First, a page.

Giving fraud the finger: Are biometrics the final word in preventing aid diversion?
11 July 2019 at 7:00 am
As Pro Bono News reports on a rise in fraud allegations in the NDIS, and the UN attempts to control diversion in Yemen with biometrics, technologies seem to offer simple fraud control solutions. But do they actually, asks Oliver May.
In June, the World Food Programme threatened to suspend the distribution of food aid unless Houthi leaders agreed to the use of biometric technology to prevent diversion. This developing situation has focused fresh humanitarian attention on biometrics – and technology more generally – as a means to prevent fraud. That focus is welcome. While sexual exploitation and abuse have rightly commanded the headlines, many of the behavioural, cultural and operational factors driving that crisis are true of the sector’s relationship with fraud and corruption.
In this context “biometrics” means the use of physical human attributes to verify identity. Fingerprints, facial and voice recognition are amongst those which jump to mind for most people. Technologies like this suit tidy minds. They feel like elegant, absolute solutions for fraud. After all, the identity verification experience of the private sector has been compelling, and there are certainly potential applications in the social impact sector. But there are three key points that social impact organisations, whether working in Australia or beyond, need to bear in mind.
Firstly, the risk of overemphasis. There is no “silver bullet” solution for fraud. Not only are biometrics not immune to it (eye-catching examples of biometric fraud have included cloning passports and fingerprints, and the use of readily-available retail products to defeat these systems), but a project with biometrics does not necessarily have a lower or higher fraud risk profile to one that doesn’t – just a different profile.
Biometrics may offer a control for authenticating identities during distributions, for example, but fraud is agile and mutates. If a project uses biometrics, then be on the lookout for the “other side” to use different fraud methods. Anticipate, for example, a potential rise in beneficiary taxing by armed actors after the distribution, or for greater pressure on beneficiary selection in the first place. That’s why all project managers need to consider fraud risk across the whole project lifecycle and value chain – and in conjunction with an informed risk assessment, use a range of fraud deterrence, prevention, detection and response tools. This is known as the “holistic” approach. Technology is important, but never standalone.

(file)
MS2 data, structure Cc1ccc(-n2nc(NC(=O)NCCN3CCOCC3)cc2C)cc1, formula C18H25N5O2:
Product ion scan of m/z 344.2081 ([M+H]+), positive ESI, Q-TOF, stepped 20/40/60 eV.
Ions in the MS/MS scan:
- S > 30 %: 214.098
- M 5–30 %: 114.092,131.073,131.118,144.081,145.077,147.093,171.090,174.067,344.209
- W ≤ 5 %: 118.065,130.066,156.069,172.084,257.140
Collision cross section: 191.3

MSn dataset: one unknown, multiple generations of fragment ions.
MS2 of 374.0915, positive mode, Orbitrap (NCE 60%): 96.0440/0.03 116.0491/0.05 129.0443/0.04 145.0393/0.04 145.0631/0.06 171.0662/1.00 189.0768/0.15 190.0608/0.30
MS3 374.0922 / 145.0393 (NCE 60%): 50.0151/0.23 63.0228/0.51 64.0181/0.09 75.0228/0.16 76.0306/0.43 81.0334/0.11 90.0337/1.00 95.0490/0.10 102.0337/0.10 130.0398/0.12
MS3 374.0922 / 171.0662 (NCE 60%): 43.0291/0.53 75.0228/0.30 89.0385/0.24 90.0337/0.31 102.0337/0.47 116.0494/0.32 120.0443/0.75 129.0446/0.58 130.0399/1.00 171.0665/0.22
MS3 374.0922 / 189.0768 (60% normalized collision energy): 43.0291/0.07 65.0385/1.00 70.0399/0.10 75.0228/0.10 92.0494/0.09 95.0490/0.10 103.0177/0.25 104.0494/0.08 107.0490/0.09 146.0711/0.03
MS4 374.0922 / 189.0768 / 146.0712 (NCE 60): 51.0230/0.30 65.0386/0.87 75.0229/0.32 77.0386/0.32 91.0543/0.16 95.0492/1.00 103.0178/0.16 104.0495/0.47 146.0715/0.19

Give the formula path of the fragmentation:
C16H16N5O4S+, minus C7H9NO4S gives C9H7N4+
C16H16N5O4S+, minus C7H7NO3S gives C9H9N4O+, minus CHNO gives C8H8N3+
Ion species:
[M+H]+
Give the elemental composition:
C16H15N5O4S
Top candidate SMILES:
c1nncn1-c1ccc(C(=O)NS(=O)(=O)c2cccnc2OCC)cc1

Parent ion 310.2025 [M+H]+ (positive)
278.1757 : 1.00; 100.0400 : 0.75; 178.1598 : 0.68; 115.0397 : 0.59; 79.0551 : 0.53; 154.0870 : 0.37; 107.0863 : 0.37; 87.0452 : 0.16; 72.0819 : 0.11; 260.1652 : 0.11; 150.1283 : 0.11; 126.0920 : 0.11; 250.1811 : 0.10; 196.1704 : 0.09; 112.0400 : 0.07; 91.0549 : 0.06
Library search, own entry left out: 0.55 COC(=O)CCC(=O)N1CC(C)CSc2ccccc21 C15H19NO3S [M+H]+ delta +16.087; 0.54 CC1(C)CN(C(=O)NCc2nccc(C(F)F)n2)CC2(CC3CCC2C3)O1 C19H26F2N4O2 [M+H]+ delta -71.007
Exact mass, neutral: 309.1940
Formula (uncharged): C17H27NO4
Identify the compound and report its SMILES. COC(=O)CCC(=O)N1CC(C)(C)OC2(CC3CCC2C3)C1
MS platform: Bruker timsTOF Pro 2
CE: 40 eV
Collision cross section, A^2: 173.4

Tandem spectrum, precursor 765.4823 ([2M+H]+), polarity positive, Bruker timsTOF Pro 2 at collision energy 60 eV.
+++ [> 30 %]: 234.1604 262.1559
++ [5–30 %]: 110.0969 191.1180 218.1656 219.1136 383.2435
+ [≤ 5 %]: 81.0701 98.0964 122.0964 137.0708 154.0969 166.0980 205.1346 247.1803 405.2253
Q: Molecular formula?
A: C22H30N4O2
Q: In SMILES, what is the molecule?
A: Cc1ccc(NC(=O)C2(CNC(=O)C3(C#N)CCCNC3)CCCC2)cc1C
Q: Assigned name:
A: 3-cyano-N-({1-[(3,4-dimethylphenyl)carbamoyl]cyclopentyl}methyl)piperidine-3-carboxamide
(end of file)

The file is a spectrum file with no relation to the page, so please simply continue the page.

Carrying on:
Secondly, we need to be clear about how any tool lowers the risk of fraud. It can be hard to obtain robust evidence that any given technology or tactic in an aid project “prevents fraud”, partly because of the inherent difficulty in calculating undetected fraud in the first place. We have approaches (mainly variants on representative sampling, detected cases, or perception-based data), but they all have their own limitations. All tools purporting to reduce fraud should be scrutinized for their effectiveness through an evidence-based approach.
Finally, any technological or data solution – biometrics included – introduces its own integrity-related risks into aid work. Biometrics can involve capturing and storing the data of vulnerable populations like refugees or persecuted ethnic groups, creating clear risks of theft and exploitation that cannot be taken lightly. We need to be cautious about exchanging one set of integrity-related risks for another.
So, from a fraud control perspective, what are some of the considerations that your organisation should take into account, if it is contemplating using a technology like biometrics?
Firstly, understand the context. What are the risks and issues specific to the project and place in which any given technology is to be deployed? Badakhshan is not Brisbane. Yemen, Syria, Somalia and Afghanistan not only differ between each other, but are full of contextual diversity within their own borders too.
Secondly, understand your organisation. Have you explored the implications of using a technology, and do you have the capacity and capability to manage them? Biometrics might be right for your organisation, for example, but is your organisation right for biometrics?
And thirdly, understand integrity risks. Fraud is not a simple creature with simple solutions. Like all integrity risks, including sexual exploitation and abuse, it derives from people – and people are complicated, frail, and dynamic. Look for integrity risks across the whole project, and use technology – if appropriate – as one of several tools to control them.
Technologies like biometrics offer exciting opportunities to improve the integrity, effectiveness and efficiency of work in the social impact sector. But to capture their value, and avoid unintended consequences, they must be only used in the context of an informed, cautious and risk-based approach.
About the author: Oliver May was previously the head of counter-fraud for Oxfam GB. He is now a director in Deloitte’s forensic practice, where he helps not-for-profit, corporate and government clients to manage integrity risks. He blogs at Second Marshmallow and his book, Fighting Fraud and Corruption in the Humanitarian and Global Development Sector (Routledge, 2016), is out now. A follow-up book for international NGOs on managing terrorist financing risk is out in 2020.